On reading the classics - a
concern of a parent expressed to a teacher
Dear Mr. Michel:
The subject of Alice reading just for points has
come several times and I have been meaning to
address it. I realized that responding to your
comment would involve more than a yes or no answer.
I apologize for the delayed response.
I am responsible for encouraging Alice to read
children’s classics (which tend to have higher
Lexile levels); my reason for doing this is not for
points. My goal is to create in Alice an awareness
of the world outside her immediate realm, to build
up her critical thinking skills, and to broaden her
Alice started reading early. We read well-written
books appropriate for her age (from Africa’s Anansi
stories to Margaret Wise Brown’s Goodnight). By the
second grade, she was reading higher Lexiled books
on her own. Though she loved reading, she was doing
this mainly to keep up with her older sister who is
a voracious reader. (I had age appropriate books in
my little library but she was disinterested).
A turning point came when she started reading a book
entitled, The Lightening Thief, a three hundred
paged book by Rick Riordan. She could not complete
it fast enough. She grew increasingly frustrated.
She finally finished reading the book.
After this unfortunate experience, she started
reading sixty to hundred paged books with very
simplistic themes. Her favorites were the
uninspiring Rainbow Magic Books, with titles such as
Poppy the Harp Fairy. I let her go at own pace. I
became increasingly concerned when at the close of
third grade she was still reading these colorless
and unimaginative books. I also noticed that there
were huge gaps in her knowledge. This I found
singularly alarming and disturbing.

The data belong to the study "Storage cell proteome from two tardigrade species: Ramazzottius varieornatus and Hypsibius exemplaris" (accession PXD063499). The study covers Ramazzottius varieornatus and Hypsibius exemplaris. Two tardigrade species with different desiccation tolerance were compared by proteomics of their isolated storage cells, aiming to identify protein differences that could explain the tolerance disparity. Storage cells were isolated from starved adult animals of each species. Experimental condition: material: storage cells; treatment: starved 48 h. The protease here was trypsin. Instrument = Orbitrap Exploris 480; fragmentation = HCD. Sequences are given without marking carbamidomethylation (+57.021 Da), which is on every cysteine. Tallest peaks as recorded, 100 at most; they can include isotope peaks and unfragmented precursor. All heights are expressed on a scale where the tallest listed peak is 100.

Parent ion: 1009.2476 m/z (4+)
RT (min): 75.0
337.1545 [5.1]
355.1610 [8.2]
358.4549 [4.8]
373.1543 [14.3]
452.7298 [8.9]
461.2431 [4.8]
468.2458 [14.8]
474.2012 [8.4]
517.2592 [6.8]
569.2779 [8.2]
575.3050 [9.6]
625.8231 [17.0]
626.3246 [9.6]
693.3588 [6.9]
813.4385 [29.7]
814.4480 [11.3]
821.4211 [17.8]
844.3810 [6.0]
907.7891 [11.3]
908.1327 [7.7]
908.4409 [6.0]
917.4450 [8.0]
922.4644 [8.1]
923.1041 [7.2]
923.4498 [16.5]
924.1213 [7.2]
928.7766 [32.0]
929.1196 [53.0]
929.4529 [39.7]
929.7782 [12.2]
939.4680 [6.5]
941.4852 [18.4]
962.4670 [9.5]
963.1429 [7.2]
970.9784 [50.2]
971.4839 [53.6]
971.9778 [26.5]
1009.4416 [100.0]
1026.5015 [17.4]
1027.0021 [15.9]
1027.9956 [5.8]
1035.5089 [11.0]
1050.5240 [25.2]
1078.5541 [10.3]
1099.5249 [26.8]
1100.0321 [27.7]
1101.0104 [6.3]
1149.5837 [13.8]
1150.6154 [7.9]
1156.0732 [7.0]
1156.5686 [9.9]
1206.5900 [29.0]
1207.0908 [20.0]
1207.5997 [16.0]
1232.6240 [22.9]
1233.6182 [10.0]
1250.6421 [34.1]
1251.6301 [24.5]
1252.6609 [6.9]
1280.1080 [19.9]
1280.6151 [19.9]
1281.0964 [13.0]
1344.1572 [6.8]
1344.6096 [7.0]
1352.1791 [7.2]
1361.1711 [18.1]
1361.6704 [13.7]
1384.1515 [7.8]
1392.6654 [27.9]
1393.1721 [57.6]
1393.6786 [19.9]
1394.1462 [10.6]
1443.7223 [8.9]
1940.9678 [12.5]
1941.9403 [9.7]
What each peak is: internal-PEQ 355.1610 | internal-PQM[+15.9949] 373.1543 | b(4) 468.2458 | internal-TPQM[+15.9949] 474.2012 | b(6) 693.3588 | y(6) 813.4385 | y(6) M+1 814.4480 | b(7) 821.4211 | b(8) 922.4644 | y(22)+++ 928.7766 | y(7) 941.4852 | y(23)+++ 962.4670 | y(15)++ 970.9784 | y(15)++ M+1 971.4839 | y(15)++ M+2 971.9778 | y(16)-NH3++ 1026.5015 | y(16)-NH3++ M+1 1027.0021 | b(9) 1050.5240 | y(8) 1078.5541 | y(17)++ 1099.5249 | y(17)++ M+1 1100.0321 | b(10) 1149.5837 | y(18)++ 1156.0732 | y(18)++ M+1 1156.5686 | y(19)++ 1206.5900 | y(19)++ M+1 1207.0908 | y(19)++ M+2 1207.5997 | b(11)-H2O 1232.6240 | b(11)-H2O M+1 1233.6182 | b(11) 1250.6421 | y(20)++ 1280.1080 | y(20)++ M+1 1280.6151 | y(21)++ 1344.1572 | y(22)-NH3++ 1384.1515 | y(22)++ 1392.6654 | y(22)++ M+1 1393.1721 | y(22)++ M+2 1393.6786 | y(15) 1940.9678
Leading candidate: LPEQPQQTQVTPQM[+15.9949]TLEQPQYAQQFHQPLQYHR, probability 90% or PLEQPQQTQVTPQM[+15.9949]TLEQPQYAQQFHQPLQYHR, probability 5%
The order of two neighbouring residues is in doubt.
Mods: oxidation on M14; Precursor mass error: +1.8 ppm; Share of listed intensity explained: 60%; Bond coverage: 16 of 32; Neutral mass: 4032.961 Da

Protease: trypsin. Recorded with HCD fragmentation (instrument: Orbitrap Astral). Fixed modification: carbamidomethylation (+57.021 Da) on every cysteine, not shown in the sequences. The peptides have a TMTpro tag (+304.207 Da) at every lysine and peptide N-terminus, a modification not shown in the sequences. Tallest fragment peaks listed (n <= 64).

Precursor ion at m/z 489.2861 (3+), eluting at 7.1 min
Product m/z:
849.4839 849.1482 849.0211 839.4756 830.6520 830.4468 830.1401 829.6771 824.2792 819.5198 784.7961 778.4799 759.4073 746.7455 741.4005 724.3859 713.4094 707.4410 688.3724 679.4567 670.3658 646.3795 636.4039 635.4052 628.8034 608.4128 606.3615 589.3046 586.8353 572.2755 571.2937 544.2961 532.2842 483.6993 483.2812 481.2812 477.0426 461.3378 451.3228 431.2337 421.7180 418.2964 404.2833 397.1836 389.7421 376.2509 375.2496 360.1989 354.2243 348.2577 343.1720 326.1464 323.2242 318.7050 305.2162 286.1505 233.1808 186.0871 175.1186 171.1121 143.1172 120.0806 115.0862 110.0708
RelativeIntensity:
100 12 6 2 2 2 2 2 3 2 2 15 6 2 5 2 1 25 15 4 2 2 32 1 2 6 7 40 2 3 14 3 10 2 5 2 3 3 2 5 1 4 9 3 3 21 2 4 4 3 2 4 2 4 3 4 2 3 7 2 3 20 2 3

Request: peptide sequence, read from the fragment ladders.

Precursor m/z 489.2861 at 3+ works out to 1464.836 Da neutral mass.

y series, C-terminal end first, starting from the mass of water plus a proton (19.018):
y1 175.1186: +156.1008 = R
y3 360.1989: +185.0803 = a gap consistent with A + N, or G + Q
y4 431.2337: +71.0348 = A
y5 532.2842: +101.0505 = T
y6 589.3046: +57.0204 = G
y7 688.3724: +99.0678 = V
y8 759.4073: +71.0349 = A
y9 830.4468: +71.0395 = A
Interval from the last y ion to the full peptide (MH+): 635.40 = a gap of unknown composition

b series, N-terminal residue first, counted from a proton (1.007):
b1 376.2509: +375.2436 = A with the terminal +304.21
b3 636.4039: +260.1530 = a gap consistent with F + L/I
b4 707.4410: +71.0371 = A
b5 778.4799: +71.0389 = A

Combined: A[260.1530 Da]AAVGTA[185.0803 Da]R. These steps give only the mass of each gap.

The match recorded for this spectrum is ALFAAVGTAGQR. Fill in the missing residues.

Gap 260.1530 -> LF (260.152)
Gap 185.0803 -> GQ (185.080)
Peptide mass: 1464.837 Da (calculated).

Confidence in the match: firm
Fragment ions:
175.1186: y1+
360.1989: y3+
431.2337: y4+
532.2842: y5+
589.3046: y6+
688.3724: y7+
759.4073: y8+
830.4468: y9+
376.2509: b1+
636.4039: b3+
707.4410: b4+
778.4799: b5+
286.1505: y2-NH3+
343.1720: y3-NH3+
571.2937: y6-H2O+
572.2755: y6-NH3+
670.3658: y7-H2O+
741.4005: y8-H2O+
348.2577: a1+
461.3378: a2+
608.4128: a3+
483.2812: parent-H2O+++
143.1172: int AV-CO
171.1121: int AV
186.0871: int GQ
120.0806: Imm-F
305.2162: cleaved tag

I was so desperate that I started reading children’s
classics with her just to get her interested in
well-written books. She loved it when I read to her,
but she would not do it on her own. I devised a plan
of beginning a book with her, and leaving her to
finish it. This was successful. Through the summer
months before 4th grade, I encouraged to her read
books such as The Trumpet of the Swan, The Christmas
Carol, Black Beauty etc. I however, noticed that she
always gravitated towards her usual insipid
sixty-paged mindless paperbacks.
So, when she became your student and you insisted on
the class reading at or above grade level unless
they have special needs. I was very happy. I
realized this was a perfect opportunity to get her
reading some wonderful classics, and to gently
direct her attention away from her beloved Rainbow
I understand that Alice does not fully comprehend
all that she reads. Some of these abridge classics,
despite the fact that they are written for children,
have sophisticated themes. Alice might not readily
grasp the themes in for example Journey to The
Center of the Earth , Moby Dick, Call of the Wild
e.t.c. I am just glad that she is being exposed to
There is nothing wrong with going back to revisit
some of these classics in the very near future, when
she is a year or two older. Personally, I do not
understand some of the scientific articles I read in
Newsweek, but that does not deter me from finishing
these articles. It affords me an opportunity to
learn and challenge myself.
A few days ago, Alice started reading The
Adventures of Dr. Dolittle.
She loved it so much that she did not want to go to
bed. I am glad your class her rekindled her interest
in books. It has always bothered me that so many
American elementary school children spent so much
time pouring over uninspiring and poorly written
books such as The Diary of a Wimpy Kid and Junie B.
Jones’ books when they should be reading Mark
Twain’s Tom Sawyer.
I was recently pleasantly surprised when Alice made
a connection between the American
Civil War and The Little Women. She might not have
understood every part of the book, but it is
laudable that she made that connection.
Interestingly, Alice does not talk about reading
count points. She did at the very beginning,
however, her interest in points petered out. She is
more concerned about reading three books within a
I hope this letter clearly explains the reasons why
I have Alice reading children’s classical
Thank you for reading my e-mail.
PS: In the name of full disclosure, I grew up
reading the classics (from the Ghanaian Anansi
Stories to Mark Twain’s Tom Sawyer). I also have a
small children’s library well stocked with
children’s classics. Therein lies my preference for